Romantic Island (2008) Movie Review

It’s really not hard to see the rationale for making “Romantic Island”, with the premise offering gorgeous, sun-drenched tropical scenery, an eye-candy cast, and plenty of laughter and love – the perfect escapist remedy for the winter blues or financial woes. Certainly, director Kang Chul Woo, here marking his debut after serving as an assistant on light-hearted fare such as My Boss, My Teacher and My Boyfriend is Type B, makes the very most of the setup, and delivers exactly according to plan, making the film a truly amiable viewing experience, despite hitting the odd off-key note.

The film follows focuses on 4 young people who are all heading for the island of Boracay in the Philippines for one reason or another – Soo Jin, a ditzy office worker looking for escape (Lee Soo Kyung, “Rainbow Eyes”), convenience store worker and backpacking slacker Jung Hwan (Lee Min Ki, “A Day for an Affair”), rich company executive Jae Hyuk, coming to pay his respects to his estranged dead father (Lee Seon Gyun, “Our Town”), and pop singer Ga Young (Eugene, “Unstoppable Marriage”), who is on the run from her controlling management. Soon enough they have paired off into mismatched couples, with Jae Hyuk hiring Soo Jin to be his guide and Jung Hwan taking care of spoiled princess Ga Young. Needless to say, romance is soon blossoming for all concerned, although there are a number of obstacles to overcome first. At the same time, somewhat less cheerful events are unfolding as a terminally ill man (played by Lee Moon Sik “Public Enemy”) plots to kill himself while on holiday with his unsuspecting wife (Lee Il Hwa, “Iljimae”) in order to claim an insurance payment.

Aside from the last sentence of the above synopsis, it should be pretty clear that “Romantic Island” is pure, unadulterated wish-fulfilment fluff. This it certainly is, though in the best possible sense, with director Kang managing to keep things light, breezy and above all, fun, distracting from the overall sense of inevitability and the long string of contrivances which make up the plot. Of course, a film such as this without comic misunderstandings, melodramatic twists and sentimental outpourings would be rather dull and pointless, and here such clichés are handled with a deft enough touch to make for pleasant and comfortable rather than over-familiar viewing. To an extent this is due to the fact that the four central characters are a very likeable bunch, and though none of their problems or worries is even remotely life-threatening, it’s hard not to get caught up in their petty concerns and trivialities. Indeed, Kang seems only too aware of the fact that their motivations and tales are slight, and wisely makes sure that the film remains gently amusing throughout, never taking itself seriously. As a result, its various romances all work very well, and the film is actually quite moving towards the end, albeit not in particularly challenging fashion.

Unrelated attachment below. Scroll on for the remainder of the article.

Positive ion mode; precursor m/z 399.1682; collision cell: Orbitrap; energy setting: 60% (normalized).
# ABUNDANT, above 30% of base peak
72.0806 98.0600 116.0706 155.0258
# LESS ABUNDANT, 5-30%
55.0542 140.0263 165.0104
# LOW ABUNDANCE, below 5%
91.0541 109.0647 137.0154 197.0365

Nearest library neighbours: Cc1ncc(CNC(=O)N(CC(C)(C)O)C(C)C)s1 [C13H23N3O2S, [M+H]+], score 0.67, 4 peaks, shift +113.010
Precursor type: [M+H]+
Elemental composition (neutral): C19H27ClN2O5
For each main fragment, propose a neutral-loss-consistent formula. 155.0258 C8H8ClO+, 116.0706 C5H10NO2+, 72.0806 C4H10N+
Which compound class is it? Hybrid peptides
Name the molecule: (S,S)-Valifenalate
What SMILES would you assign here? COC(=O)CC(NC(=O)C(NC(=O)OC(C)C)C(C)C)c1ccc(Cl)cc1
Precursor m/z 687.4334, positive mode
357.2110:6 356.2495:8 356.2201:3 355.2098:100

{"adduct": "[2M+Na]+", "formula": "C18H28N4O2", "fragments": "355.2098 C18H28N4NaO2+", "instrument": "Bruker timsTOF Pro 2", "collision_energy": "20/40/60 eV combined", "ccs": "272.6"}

Against this background of tender love and low-key comedy japery, the subplot regarding the terminally ill man seems even more bizarre. Although his plight is genuine and his motivation for wanting the insurance money to leave for his family is sympathetically handled, Kang oddly enough plays his various failed suicide attempts for slapstick humour – for example with a drowning that flounders when the water proves to be too shallow, and a bathtub electrocution thwarted by a wire being too short. After he eventually hires an assassin to kill him on the island, who just happens to be an angel wings-wearing little boy, things get even more oddball, as the kid receives not only his picture, but those of the male leads, leading to a truly wacky final act in which one of them looks set to be murdered on the beach as the clock counts down for New Year. To be fair, all of this is actually quite amusing, in suitably bleak fashion, and does come together with a predictably fuzzy message towards the end. However, many of the resulting laughs may well be uncomfortable for viewers expecting something a little more conventionally warm-hearted.

The film’s ace is quite obviously the lovely scenery, with beautiful sunsets, sandy beaches and plenty of local colour giving it the feel of a glossy holiday video. Indeed, the cast seem to spend a fair amount of the running time partaking in such challenging activities as scuba diving, frolicking in the surf and taking romantic walks to visit picturesque tourist spots. As a bonus, and not a small one, the cast all look good in swimwear, especially the gorgeous Eugene. Kang makes it all seem as appealing as possible, which only adds to the overall atmosphere of fun.

As a result, although undeniably slight, “Romantic Island” is a charming film with an infectious smile that works perfectly as a piece of fantasy entertainment. Hugely enjoyable and as light as a feather, it should be enjoyed not only by fans of romantic comedies, but even by those cynical souls who usually wouldn’t go near such frothy fare.

Kang Cheol-woo (director) / Lee Jeong-sub (screenplay)
CAST: Lee Seon-gyoon, Lee Soo-kyeong, Lee Min-ki, Yoo Jin, Lee Moon-sik, Lee Il-hwa


Buy Romantic Island on DVD



About James Mudge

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James is a Scottish writer based in London. He is one of BeyondHollywood.com’s oldest tenured movie reviewer, specializing in all forms of cinema from the Asian continent, as well as the angst-strewn world of independent cinema and the plasma-filled caverns of the horror genre. James can be reached at jamesmudge (at) btinternet.com, preferably with offers of free drinks.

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